Similar to the policy in La Crosse, Wisconsin, the Dec. 19 document from Archbishop Dennis Schnurr states at least one public Mass must be celebrated facing the people on Sunday and holy days.
CINCINNATI — The Archdiocese of Cincinnati has restricted the celebration of the Mass ad orientem, joining a number of dioceses that have done so in the past two years.
With his decree, Archbishop Schnurr joins other bishops across the country who have either restricted the use of ad orientem or banned it, a trend some may find disturbing, but which others, including Archbishop Schnurr, see as furthering unity in liturgical practice.
In a decree issued Dec. 21 and effective Jan. 19, Archbishop Schnurr ordered that in every church where a public Mass is scheduled, at least one Mass be offered versus populum (facing the people) on Sundays and other days of obligation . Further, the chancery must be informed in writing in advance of implementing a parish Mass schedule that includes Mass regularly celebrated ad orientem (facing, along with the congregation, toward the liturgical east).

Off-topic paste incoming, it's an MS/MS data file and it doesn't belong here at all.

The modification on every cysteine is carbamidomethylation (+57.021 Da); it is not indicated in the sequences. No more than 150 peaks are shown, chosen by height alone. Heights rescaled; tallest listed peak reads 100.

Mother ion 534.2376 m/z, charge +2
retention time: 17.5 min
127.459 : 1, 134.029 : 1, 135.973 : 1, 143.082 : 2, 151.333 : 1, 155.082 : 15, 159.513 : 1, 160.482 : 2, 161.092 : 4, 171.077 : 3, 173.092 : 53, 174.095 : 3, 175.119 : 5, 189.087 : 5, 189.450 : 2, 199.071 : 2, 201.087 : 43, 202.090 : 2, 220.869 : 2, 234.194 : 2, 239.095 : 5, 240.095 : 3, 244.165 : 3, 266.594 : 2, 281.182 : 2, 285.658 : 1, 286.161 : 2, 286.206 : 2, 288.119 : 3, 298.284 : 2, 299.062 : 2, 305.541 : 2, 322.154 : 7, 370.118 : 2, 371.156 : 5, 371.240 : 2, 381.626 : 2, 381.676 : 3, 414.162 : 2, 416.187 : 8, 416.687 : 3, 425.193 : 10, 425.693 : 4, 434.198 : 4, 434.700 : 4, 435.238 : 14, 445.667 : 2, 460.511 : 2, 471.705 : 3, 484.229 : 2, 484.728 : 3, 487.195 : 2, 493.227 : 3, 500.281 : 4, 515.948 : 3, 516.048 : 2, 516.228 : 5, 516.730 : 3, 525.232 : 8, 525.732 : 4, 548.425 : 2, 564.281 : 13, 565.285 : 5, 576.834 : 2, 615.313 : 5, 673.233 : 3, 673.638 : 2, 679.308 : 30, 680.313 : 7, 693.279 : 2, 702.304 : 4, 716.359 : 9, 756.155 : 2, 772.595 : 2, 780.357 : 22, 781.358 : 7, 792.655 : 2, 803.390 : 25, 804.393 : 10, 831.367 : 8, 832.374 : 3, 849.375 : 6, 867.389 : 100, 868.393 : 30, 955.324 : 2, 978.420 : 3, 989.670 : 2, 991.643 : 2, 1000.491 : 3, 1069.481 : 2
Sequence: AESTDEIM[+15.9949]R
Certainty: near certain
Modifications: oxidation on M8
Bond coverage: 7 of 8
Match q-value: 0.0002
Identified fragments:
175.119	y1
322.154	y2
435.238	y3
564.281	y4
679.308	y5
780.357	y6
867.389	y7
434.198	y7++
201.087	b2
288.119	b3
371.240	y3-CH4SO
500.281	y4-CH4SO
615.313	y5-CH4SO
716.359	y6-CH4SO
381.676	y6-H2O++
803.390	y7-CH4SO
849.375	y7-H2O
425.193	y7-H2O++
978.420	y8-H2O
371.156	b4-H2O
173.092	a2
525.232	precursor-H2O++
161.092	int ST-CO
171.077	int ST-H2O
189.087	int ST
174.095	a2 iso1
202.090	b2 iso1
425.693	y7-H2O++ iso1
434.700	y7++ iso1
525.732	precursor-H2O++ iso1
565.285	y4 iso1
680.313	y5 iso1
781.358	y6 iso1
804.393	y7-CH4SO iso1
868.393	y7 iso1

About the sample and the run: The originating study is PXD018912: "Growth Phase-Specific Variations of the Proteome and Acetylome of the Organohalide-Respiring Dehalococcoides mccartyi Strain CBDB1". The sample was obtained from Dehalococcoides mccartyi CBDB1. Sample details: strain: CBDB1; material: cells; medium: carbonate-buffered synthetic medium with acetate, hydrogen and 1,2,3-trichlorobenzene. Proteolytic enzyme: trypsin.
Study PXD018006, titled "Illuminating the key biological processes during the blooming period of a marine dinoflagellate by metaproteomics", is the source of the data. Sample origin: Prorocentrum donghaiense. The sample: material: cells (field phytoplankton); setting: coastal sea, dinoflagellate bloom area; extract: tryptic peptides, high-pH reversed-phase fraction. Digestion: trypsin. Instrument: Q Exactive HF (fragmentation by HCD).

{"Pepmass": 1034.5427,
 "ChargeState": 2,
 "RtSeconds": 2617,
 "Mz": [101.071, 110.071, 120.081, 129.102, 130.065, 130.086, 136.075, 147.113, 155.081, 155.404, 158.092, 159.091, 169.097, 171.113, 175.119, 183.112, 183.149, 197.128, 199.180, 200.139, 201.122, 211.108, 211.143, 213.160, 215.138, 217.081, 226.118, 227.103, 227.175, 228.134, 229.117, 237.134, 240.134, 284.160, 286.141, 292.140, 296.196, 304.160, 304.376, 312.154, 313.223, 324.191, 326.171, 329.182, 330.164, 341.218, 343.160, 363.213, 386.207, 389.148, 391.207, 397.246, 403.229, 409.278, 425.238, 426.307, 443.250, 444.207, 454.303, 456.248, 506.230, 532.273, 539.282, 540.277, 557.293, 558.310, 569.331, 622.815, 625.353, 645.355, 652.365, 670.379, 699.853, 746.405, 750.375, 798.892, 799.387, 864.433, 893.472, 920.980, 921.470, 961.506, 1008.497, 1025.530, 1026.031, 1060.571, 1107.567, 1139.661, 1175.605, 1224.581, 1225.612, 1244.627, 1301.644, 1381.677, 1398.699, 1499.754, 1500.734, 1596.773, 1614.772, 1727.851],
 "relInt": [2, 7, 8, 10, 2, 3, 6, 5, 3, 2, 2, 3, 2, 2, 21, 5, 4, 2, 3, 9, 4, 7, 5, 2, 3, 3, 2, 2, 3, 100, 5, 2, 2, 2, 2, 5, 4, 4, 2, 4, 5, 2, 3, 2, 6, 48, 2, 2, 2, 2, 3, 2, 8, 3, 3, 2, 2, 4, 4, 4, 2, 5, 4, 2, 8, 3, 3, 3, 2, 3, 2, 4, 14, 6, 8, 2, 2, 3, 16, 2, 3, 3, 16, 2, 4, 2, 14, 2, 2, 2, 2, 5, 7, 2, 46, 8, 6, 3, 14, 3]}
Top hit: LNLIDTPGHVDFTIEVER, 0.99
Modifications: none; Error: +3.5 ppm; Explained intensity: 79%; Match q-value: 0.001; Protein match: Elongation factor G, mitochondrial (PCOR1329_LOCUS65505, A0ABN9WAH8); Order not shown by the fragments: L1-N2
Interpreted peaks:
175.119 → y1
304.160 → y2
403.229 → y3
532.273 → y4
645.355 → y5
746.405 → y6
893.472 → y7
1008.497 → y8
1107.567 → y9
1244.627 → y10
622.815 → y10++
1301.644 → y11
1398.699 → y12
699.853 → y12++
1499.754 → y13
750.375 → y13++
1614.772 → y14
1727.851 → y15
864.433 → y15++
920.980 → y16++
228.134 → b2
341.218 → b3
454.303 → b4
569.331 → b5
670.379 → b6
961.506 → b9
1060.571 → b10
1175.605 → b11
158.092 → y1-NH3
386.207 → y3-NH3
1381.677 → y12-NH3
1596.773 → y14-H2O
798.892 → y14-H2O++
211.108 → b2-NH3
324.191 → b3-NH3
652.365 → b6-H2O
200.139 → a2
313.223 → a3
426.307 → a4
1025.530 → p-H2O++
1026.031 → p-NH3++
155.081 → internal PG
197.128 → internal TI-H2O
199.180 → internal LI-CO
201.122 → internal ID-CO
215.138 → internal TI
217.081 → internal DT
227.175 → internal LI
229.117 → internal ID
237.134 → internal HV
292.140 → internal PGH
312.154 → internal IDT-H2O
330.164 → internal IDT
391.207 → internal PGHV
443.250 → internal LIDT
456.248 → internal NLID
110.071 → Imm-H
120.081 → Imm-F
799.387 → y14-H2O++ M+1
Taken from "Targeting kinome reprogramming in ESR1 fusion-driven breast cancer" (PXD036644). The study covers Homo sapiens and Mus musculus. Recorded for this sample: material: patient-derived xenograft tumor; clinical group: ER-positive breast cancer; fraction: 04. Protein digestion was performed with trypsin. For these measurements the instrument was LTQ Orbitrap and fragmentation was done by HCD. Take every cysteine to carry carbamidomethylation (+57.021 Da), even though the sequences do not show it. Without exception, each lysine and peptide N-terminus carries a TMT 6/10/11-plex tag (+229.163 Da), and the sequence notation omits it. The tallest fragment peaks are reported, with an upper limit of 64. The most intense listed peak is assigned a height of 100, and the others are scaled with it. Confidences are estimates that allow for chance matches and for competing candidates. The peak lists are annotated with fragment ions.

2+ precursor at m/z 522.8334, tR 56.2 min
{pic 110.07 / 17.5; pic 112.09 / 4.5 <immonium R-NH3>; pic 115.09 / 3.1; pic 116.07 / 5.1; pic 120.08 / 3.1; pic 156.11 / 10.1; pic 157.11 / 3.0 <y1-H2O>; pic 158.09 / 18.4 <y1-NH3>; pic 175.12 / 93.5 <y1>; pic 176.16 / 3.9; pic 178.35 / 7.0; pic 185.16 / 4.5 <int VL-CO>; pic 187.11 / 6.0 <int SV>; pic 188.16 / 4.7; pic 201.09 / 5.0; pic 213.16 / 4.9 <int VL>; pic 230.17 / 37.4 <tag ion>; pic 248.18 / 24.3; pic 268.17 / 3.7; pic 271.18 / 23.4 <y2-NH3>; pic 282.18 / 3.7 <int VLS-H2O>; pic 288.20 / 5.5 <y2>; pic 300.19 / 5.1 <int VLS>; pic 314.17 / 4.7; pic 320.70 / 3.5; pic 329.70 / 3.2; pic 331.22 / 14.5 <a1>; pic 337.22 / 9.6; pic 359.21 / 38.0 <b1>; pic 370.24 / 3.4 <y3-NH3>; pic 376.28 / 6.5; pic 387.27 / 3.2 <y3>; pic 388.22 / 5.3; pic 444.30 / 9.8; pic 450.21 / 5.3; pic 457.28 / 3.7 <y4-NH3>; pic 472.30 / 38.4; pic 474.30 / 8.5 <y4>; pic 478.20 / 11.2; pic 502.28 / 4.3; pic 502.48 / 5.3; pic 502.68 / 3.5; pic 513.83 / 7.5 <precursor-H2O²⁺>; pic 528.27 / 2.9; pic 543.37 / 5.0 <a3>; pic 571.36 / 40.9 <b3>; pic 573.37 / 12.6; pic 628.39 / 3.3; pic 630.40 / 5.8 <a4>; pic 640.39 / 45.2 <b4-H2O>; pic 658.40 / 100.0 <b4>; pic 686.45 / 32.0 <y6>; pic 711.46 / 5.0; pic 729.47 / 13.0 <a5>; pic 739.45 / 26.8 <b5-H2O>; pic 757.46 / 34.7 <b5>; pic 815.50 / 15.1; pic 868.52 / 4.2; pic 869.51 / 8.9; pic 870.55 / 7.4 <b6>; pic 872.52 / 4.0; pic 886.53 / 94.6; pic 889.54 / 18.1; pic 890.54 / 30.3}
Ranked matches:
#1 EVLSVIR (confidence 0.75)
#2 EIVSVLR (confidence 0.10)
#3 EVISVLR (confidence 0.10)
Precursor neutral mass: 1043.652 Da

On other days when a public Mass is celebrated, at least one must be offered versus populum in each family of parishes. Additionally, the policy states that when a freestanding altar and an older “high” altar are present, the Mass, regardless of whether it is celebrated ad orientem or versus populum, is to be at the freestanding altar. Also, movable freestanding altars are not to be moved to use older altars.
The archdiocese declined a request to speak with the Register about the decree, instead issuing a statement saying that in addition to fostering unity, it was promulgated to ensure that the People of God have reasonable access to versus populum Masses. The statement concluded, “It is important to note that, regardless of whether Mass is celebrated versus populum or ad orientem, the principal spiritual orientation for all present is always versus Deum (toward God).”
Among other dioceses that have banned or limited the use of ad orientem are Venice, Florida, and Chicago, both of which require permission from the bishop to celebrate ad orientem, and Seattle and Boise, Idaho, which have prohibited the posture for the Mass of Paul VI, also referred to as the Novus Ordo.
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